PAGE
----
A psychotic episode may be sufficiently traumatic to induce symptoms of post-traumatic stress disorder (PTSD), which could impact outcomes in first-episode psychosis (FEP). The objectives of this systematic review and meta-analysis were to estimate the prevalence of PTSD symptoms in relation to psychosis in FEP and to identify risk factors for the development of PTSD symptoms.
We searched electronic databases and conducted manual searching of reference lists and tables of contents to identify relevant studies. Quantitative studies were included if the population was experiencing FEP and if PTSD was measured in relation to psychosis. Prevalence of PTSD symptoms and diagnoses were meta-analyzed using a random effects model. Potential risk factors for PTSD symptoms were summarized qualitatively.
Thirteen studies were included. Eight studies assessed PTSD symptoms, three studies assessed full PTSD, and two studies assessed both. The pooled prevalence of PTSD symptoms was 42% (95% CI 30%–55%), and the pooled prevalence of a PTSD diagnosis was 30% (95% CI 21%–40%). Exploratory subgroup analyses suggest that prevalence may be higher in affective psychosis and inpatient samples. Evidence from included studies implicate depression and anxiety as potential risk factors for PTSD symptoms.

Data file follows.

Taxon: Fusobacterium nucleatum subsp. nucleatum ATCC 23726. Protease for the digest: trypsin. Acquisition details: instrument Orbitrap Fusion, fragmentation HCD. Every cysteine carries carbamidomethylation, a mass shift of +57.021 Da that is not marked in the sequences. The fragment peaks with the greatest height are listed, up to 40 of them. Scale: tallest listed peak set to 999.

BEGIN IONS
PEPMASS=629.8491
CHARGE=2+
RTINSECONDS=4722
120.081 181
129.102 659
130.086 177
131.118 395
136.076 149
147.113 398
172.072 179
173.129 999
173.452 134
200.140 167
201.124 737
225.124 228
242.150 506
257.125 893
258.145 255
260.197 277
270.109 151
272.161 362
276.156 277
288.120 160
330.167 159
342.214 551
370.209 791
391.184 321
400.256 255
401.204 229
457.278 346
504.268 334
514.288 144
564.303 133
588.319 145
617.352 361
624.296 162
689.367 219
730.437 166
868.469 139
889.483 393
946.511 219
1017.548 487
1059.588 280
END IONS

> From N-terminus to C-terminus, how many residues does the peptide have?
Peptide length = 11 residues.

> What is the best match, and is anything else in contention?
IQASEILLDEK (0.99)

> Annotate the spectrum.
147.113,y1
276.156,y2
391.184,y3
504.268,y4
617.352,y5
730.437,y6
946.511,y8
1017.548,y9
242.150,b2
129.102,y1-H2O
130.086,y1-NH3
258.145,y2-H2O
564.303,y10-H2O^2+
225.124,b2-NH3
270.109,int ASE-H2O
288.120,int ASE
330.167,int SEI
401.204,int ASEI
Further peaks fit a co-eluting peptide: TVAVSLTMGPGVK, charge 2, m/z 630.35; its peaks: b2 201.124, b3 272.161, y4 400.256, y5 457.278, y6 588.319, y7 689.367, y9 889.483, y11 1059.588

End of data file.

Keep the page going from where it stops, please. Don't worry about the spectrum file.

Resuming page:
Approximately one in two people experience PTSD symptoms and one in three experience full PTSD following a first psychotic episode. Evidence-based interventions to treat PTSD symptoms in the context of FEP are needed to address this burden and improve outcomes after the first psychotic episode. Further studies are needed to clarify the associated risk factors.